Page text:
A Flower of the fields
Bee-bitten in the orchard hung
The peach; or, fallen in the weeds,
Lay rotting, where still sucked and sung
The gray bee, boring to its seed's
Pink pulp and honey blackly stung.
The orchard-path, which led around
The garden,—with its heat one twinge
Of dinning locusts,—picket-bound
And ragged, brought me where one hinge
Held up the gate that scraped the ground.
All seemed the same: the martin-box—
Sun-warped with pigmy balconies—
Still stood, with all its twittering flocks,
Perched on its pole above the peas
And silvery-seeded onion-stocks.
The clove-pink and the rose; the clump
Of coppery sunflowers, with the heat
Sick to the heart: the garden stump,
Red with geranium-pots, arid sweet
With moss and ferns, this side the pump.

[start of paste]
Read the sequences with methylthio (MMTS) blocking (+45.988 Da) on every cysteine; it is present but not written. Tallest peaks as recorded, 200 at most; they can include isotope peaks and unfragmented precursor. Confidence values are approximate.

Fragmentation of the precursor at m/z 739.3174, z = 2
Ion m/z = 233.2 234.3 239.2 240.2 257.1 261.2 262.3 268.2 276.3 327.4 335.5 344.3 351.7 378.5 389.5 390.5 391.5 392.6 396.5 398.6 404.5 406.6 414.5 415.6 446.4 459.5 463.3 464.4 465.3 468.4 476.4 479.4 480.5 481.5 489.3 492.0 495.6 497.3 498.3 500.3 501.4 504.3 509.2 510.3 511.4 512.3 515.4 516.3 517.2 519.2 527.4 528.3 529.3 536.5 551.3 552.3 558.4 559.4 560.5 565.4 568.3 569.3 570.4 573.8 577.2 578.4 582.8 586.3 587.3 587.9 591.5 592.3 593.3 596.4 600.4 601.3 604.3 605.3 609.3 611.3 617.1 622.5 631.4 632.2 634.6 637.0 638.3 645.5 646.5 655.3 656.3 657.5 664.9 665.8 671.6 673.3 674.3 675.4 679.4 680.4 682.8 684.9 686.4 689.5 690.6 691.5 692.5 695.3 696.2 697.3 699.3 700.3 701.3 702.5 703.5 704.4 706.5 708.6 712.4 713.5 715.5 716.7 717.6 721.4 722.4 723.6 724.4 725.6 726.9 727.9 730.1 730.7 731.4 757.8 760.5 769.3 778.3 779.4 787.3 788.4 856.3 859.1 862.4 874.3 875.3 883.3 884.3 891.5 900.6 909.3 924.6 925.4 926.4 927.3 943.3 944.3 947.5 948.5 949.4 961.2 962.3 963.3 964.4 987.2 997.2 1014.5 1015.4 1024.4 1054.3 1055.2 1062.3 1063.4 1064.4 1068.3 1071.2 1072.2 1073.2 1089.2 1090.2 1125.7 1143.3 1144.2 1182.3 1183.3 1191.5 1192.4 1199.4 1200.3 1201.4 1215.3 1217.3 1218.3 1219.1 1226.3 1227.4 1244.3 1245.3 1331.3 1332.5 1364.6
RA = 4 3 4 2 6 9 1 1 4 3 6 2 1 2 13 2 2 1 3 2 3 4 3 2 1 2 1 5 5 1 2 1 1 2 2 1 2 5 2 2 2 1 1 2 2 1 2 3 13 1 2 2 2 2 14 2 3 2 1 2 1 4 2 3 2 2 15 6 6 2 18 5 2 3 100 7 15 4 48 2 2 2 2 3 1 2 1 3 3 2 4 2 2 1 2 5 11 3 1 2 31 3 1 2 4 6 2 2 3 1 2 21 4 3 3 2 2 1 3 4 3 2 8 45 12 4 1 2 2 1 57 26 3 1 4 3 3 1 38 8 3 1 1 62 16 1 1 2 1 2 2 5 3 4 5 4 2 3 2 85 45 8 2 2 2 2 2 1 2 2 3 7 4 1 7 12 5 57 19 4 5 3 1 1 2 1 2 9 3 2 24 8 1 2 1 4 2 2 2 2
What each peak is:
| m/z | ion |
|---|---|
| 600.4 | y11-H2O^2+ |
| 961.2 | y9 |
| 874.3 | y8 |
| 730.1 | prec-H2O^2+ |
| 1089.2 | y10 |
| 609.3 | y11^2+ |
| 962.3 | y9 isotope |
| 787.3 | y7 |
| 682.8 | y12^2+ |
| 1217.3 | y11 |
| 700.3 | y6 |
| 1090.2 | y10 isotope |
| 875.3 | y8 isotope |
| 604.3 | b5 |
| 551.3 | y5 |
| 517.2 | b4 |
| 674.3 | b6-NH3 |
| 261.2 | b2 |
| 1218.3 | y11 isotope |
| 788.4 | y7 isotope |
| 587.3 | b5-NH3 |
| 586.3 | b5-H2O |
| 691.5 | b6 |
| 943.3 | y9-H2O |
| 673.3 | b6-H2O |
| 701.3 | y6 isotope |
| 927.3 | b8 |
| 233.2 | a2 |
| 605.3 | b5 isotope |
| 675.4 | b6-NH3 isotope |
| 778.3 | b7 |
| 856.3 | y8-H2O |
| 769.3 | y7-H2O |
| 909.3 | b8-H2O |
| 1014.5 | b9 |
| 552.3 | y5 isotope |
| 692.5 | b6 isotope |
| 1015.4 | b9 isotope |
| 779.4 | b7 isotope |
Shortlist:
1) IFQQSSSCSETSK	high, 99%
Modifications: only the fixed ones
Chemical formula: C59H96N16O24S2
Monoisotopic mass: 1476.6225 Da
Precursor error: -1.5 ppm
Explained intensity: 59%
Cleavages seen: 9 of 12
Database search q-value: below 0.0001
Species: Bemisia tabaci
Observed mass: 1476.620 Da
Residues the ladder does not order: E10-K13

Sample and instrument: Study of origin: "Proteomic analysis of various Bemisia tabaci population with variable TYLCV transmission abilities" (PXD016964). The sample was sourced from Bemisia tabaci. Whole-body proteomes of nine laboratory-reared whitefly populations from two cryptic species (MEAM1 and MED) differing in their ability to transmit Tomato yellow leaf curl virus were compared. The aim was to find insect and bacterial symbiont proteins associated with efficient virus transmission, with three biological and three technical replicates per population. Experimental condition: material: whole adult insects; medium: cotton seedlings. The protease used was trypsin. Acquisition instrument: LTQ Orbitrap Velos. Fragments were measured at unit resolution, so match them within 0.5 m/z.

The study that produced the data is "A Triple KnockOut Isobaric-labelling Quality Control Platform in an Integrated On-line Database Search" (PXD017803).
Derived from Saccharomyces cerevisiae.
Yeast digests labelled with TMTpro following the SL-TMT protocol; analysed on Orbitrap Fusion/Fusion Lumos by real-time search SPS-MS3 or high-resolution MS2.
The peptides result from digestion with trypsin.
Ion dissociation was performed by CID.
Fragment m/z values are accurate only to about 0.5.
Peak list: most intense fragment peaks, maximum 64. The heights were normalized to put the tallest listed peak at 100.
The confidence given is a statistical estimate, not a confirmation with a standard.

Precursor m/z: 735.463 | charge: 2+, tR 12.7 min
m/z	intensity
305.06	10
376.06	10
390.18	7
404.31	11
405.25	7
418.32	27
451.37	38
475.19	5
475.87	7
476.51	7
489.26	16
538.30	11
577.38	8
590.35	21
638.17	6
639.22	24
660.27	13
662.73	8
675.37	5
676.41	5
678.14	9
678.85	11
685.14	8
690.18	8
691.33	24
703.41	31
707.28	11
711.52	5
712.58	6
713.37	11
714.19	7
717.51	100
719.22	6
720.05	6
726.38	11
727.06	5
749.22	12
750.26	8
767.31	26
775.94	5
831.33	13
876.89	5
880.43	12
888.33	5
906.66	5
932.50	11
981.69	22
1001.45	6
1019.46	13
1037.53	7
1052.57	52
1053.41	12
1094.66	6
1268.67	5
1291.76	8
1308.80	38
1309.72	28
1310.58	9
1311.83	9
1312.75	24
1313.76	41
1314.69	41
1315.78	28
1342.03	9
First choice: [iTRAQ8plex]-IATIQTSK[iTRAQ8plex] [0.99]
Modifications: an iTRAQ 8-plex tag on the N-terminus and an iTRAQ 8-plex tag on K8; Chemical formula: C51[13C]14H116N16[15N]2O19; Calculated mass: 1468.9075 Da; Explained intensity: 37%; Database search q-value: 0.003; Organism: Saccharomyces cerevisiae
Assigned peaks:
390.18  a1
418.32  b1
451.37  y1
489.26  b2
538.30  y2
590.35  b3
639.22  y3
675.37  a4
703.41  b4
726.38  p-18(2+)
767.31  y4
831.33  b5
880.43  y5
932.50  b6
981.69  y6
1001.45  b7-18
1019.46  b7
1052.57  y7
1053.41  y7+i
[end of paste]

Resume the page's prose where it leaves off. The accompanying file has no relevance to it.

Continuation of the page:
I rested, with one hesitant hand
Upon the gate. The lonesome day,
Droning with insects, made the land
One dry stagnation. Soaked with hay
And scents of weeds the hot wind fanned.
I breathed the sultry scents, my eyes
Parched as my lips. And yet I felt
My limbs were ice.—As one who flies
To some wild woe.—How sleepy smelt
The hay-sweet heat that soaked the skies!
Noon nodded; dreamier, lonesomer
For one long, plaintive, forest-side
Bird-quaver.—And I knew me near
Some heartbreak anguish.… She had died.
I felt it, and no need to hear!
I passed the quince and pear-tree; where,
All up the porch, a grape-vine trails—
How strange that fruit, whatever air
Or earth it grows in, never fails
To find its native flavour there!
And she was as a flower, too,
That grows its proper bloom and scent
No matter what the soil: she, who,
Born better than her place, still lent
Grace to the lowliness she knew.…
They met me at the porch, and were
Sad-eyed with weeping.—Then the room
Shut out the country's heat and purr,
And left light stricken into gloom—
So love and I might look on her.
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